3. I agree that the Garden could probably and should probably be moved somewhere else. But as you’ve noted, where? Beyond floating stadia and platforms over railyards etc, isn’t it going to be prohibitively expensive to assemble any kind of parcel of land large enough to shoehorn a new arena into in Manhattan? Even with willing sellers of land who understand that this is for the ‘greater good’ (of the Dolans anyway) and agree to sell their land for less than market value (which I’m sure is very very common in Manhattan…), it seems likely that the land costs will be greater than the cost of building.

    And with that in mind, isn’t any site that might not be cost prohibitive also going to be in an unfavourable location as far as access and transit go (assuming we aren’t talking about the new Madison Square Garden being even farther from Madison Square than this one is… like the Meadowlands…)

    4. I was not yet walking upright when “this” MSG opened, but isn’t land cost one of the reasons why this site was chosen/permitted in the first place?

    5. While I’d like to see the old Penn station rebuilt (or at least a modern facility rebuilt to look a great deal like the old one did before the present abomination was built), can the city (or the transit authority) actually afford to do so (I’m thinking the $1bn+ estimate is probably very, very low)? Are they sitting on $4bn in cash and desperate to put it to use, for example?

    6. I agree, it’s all about the money… in fact, is it possible that the leverage is all about ending the property tax exemption and nothing else?

  7. 1. It’s not a lease, it’s a zoning variance that allows the Garden to operate on a block otherwise not zoned for it. Until it’s rescinded, I think they pretty much can do anything they want to on the property.

    2. MSG owns the Penn Station site (it bought it from the Pennsylvania Railroad in the ’80s), so it doesn’t have to hand over anything to anyone. It could be forced to dismantle the Garden if it’s ruled to violate the zoning, but as Doug Turetsky notes, that would require years of litigation.

    3. I don’t know about the land costs being greater than the costs of building, but they’d be very, very high, yes.

    4. Penn Station was torn down because the Pennsylvania Railroad was broke and wanted to make some cash by letting developers build on its property. (And there was no landmarks law at the time to stop them.) Not sure exactly why MSG chose to move there — it certainly wasn’t because of a desire to develop the land the arena had been on, as that ended up a parking lot for my entire childhood until the Worldwide Plaza tower was built in the late ’80s.

    5. “Where would the money come from?” is the #1 unanswered question here. Unasked, even.

    6. You’d think, but none of the “kick them out” crowd has said boo about the tax break. This genuinely seems to be about wanting to find a way to build a new grand train station, never mind the financial details.

  8. Neil, I do not know how close you follow Real Estate, but there is an ever declining amount of available land (especially in Manhattan). If I am Jim Dolan, I would hope that De Blasio is a traditional “Soak The Rich” ‘Share With The Outer Boroughs” Progressive. Because if he is NOT and is for projects like a New Penn Station (which I think is a MISTAKE) and for Development (and Redevelopment) in Manhattan, then he stands a real opportunity to get screwed, because if he has to one day, move, then there is no decent alternative in Manhattan, it may have to be Queens (or sell the Franchises). The first clue to De Blasio will be the East Side Midtown Rezoning, which (if passed) will turn a huge tract of land (73 Blocks) into lots of New Office Space, as well as Condo & Hospital City (1st Ave), and one less landing spot for a New Garden. Thoughts?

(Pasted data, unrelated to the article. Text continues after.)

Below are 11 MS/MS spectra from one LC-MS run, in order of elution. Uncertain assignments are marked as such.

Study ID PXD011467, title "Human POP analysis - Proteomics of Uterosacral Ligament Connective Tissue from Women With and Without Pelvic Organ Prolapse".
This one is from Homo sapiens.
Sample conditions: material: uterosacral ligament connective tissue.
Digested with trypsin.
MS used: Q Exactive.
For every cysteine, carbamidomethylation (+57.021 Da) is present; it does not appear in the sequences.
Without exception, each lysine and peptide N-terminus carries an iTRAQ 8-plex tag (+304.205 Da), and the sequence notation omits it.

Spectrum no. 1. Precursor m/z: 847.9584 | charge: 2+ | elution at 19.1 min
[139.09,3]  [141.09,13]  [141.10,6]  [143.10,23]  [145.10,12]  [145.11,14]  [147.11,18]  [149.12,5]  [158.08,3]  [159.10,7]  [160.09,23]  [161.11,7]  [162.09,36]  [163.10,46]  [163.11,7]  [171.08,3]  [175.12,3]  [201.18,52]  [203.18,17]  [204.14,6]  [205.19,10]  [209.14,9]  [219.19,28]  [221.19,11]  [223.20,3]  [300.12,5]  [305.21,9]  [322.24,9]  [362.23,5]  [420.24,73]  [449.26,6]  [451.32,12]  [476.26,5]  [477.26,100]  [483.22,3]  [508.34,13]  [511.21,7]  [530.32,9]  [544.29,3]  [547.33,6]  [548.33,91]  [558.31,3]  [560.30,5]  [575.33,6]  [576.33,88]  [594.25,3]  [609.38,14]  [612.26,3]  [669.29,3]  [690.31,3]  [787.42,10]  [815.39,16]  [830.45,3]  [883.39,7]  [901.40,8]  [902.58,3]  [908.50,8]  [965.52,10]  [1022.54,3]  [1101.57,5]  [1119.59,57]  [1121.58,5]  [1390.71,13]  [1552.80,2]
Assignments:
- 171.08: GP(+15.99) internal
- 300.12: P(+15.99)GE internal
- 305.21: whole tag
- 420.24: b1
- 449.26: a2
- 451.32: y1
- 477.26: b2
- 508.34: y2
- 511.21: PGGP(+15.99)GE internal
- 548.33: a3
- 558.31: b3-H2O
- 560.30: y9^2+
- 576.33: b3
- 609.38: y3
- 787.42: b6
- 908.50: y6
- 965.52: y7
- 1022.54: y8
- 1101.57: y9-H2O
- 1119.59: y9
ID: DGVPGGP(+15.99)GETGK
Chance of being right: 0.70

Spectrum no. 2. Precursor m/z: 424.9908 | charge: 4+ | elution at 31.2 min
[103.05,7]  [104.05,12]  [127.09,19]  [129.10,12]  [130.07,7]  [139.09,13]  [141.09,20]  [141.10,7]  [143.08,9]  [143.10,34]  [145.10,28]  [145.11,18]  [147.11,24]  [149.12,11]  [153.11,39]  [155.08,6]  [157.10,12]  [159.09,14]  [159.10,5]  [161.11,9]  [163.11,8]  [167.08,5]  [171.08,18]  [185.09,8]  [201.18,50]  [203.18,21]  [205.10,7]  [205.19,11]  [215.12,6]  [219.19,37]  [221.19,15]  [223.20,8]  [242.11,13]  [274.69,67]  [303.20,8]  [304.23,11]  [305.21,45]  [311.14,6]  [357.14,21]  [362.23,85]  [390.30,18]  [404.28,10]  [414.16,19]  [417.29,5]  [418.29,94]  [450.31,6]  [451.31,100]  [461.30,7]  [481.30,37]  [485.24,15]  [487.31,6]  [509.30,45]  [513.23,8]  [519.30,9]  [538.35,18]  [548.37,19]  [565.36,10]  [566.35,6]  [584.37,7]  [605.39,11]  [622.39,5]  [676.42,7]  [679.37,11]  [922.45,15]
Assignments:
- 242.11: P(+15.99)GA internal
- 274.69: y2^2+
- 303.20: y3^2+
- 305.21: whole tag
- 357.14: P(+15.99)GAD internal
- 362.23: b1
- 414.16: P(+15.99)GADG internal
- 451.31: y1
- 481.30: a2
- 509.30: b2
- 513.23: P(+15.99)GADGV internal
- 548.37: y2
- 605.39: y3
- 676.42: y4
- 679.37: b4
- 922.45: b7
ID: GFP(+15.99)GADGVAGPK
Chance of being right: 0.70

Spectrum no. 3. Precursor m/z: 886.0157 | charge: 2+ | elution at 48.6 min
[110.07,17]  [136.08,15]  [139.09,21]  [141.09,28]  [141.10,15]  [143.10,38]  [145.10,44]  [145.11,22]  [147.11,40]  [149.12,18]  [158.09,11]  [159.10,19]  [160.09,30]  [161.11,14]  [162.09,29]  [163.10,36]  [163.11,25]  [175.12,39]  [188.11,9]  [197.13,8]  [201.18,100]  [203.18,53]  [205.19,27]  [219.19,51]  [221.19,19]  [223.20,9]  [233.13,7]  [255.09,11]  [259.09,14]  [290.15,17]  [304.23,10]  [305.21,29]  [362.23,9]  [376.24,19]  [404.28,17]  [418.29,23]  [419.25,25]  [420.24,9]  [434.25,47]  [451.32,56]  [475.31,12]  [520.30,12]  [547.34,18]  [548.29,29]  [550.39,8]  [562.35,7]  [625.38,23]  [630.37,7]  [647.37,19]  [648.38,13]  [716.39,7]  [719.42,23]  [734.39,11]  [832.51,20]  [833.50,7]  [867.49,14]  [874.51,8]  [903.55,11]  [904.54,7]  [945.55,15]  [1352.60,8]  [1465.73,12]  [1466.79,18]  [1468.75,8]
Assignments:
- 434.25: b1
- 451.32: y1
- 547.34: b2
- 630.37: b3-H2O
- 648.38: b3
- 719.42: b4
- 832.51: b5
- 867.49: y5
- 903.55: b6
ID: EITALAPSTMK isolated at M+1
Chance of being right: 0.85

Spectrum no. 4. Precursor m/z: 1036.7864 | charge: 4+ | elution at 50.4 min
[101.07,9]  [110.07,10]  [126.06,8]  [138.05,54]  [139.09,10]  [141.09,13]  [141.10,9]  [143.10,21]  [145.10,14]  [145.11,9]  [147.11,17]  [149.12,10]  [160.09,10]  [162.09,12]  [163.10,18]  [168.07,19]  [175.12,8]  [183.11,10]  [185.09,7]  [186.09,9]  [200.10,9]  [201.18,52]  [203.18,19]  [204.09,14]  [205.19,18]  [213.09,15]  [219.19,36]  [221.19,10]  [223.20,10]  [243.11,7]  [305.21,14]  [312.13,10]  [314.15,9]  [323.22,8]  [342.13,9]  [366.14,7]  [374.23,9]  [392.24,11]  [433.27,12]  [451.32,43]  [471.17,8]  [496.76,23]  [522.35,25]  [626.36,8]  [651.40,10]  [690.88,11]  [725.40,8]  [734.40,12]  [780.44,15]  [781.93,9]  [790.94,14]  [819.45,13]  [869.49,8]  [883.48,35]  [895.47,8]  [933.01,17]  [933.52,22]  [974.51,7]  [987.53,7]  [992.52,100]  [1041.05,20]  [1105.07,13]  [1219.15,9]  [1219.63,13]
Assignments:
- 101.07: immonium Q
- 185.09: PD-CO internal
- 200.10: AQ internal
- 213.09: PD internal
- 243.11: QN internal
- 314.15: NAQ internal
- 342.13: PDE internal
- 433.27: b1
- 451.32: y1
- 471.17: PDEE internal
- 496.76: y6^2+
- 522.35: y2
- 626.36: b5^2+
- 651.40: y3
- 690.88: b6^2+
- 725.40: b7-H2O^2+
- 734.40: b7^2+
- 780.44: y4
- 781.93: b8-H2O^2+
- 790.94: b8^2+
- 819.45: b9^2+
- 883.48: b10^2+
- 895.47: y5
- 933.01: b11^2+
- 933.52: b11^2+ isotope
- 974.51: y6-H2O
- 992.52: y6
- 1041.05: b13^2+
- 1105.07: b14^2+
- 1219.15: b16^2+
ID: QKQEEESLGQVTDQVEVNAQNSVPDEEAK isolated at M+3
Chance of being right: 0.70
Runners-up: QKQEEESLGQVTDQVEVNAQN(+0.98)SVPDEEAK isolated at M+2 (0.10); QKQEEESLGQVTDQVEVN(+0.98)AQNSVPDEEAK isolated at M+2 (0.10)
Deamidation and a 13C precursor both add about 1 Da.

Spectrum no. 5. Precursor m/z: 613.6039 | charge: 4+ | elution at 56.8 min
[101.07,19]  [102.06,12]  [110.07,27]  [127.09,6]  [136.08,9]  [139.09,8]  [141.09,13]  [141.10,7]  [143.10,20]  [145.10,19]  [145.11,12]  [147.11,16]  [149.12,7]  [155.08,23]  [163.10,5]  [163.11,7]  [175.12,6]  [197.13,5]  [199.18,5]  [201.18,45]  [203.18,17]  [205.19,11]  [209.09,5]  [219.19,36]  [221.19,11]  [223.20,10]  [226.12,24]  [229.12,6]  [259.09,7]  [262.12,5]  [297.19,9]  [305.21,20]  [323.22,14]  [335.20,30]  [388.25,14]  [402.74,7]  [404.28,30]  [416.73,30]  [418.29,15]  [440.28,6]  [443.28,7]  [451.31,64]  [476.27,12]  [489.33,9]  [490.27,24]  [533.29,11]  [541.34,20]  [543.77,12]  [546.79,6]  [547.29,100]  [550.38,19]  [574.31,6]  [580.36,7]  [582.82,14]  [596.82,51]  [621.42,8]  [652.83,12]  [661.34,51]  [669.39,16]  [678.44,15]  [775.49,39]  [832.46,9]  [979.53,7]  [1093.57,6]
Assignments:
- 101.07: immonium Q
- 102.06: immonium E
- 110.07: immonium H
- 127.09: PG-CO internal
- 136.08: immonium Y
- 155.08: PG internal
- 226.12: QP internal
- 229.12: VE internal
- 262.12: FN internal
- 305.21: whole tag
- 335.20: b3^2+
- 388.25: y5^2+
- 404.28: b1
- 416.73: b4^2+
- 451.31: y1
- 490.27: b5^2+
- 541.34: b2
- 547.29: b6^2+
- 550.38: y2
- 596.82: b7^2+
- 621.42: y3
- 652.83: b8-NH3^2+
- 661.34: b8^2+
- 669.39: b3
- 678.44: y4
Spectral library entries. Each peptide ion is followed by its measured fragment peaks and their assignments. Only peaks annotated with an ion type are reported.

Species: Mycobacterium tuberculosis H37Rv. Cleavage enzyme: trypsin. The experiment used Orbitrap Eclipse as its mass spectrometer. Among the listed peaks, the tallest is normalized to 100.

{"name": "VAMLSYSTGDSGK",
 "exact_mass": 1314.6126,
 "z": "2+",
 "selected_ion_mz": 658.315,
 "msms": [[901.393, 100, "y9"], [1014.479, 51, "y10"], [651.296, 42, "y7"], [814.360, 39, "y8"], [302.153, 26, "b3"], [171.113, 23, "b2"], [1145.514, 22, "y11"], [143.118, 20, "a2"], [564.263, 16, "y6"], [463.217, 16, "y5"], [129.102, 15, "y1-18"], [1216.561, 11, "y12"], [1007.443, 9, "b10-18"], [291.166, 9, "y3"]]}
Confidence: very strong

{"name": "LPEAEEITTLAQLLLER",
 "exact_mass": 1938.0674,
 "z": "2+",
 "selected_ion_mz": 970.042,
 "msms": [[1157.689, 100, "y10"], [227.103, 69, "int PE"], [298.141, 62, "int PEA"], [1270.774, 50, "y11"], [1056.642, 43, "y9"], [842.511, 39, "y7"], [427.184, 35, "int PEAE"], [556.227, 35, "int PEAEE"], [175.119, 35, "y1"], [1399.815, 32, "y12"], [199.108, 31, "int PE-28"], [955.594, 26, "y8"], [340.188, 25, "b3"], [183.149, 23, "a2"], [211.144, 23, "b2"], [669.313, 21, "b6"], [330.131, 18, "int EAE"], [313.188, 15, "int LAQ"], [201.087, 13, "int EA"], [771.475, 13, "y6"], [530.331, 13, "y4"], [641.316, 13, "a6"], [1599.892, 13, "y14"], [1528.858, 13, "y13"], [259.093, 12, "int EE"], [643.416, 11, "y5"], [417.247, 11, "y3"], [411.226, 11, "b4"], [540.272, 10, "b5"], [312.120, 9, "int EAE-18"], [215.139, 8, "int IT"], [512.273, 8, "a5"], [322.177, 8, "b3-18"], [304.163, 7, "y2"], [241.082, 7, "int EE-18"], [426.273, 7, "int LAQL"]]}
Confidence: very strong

9. Here’s the thing about putting an arena in Queens:

    http://macaulay.cuny.edu/eportfolios/tomkiewiczs10/files/2010/03/nyc-subway-map1.jpg

    Show me a spot that’s easily accessible from the whole city (and for folks who want to stop off after work for a game and then head home). Okay, now show me one that isn’t midtown Manhattan. Now show me one where the Nets don’t already play.

    See the problem?

  10. Neil, I agree with you 100% that Midtown is perfect from Dolan’s Point of View. But if the powers that be are hell bent on building a Second Penn Station based upon the original, no matter the cost, then I need to take this into account ( including finding a spot for another Garden)

  11. I don’t buy the $1 billion number. Anyone read the MSG financials? I am pretty sure that a huge portion of that $1 billion is signage, a website, MSG network specials and other b.s. used to publicize the renovations.

  12. The ideal location for the Garden to move to would be to 32-33rd streets between 6th and 7th Avenues-including the site of the Hotel Pennsylvania and the Manhattan Mall- which replaced the old Gimbel’s Department Store.

    Vornado Realty Trust -which owns the Hotel-had previously proposed tearing it down and replacing it with a office building.

    The problems are who would pay for the current landowners on the block to sell their property, for how much, and how much would the Dolan’s want to be compensated for the move-i.e., the cost of the current renovations, extension of their current property tax exemption in perpetuity, etc.

    Is it really worth the cost in exchange for a new Penn Station?

  13. Neil: Interesting. Unless you New Yorkers use vastly different kinds of zoning variances than the rest of the world, though, it wouldn’t allow MSG/Cablevision to do “anything”. Zoning variances tend to be case specific (whether you need to build a fence that isn’t quite on your property or a sports arena over top of something else).

    If I understand your article correctly, that variance now has a fixed (well…) expiry date. This may or may not amount to anything a decade from now, but certainly the city could make aggressive efforts to enforce it.

    And we’ve made it more than 24 hours into this discussion and no-one has used abusive language and “Robert Moses” in conjunction yet!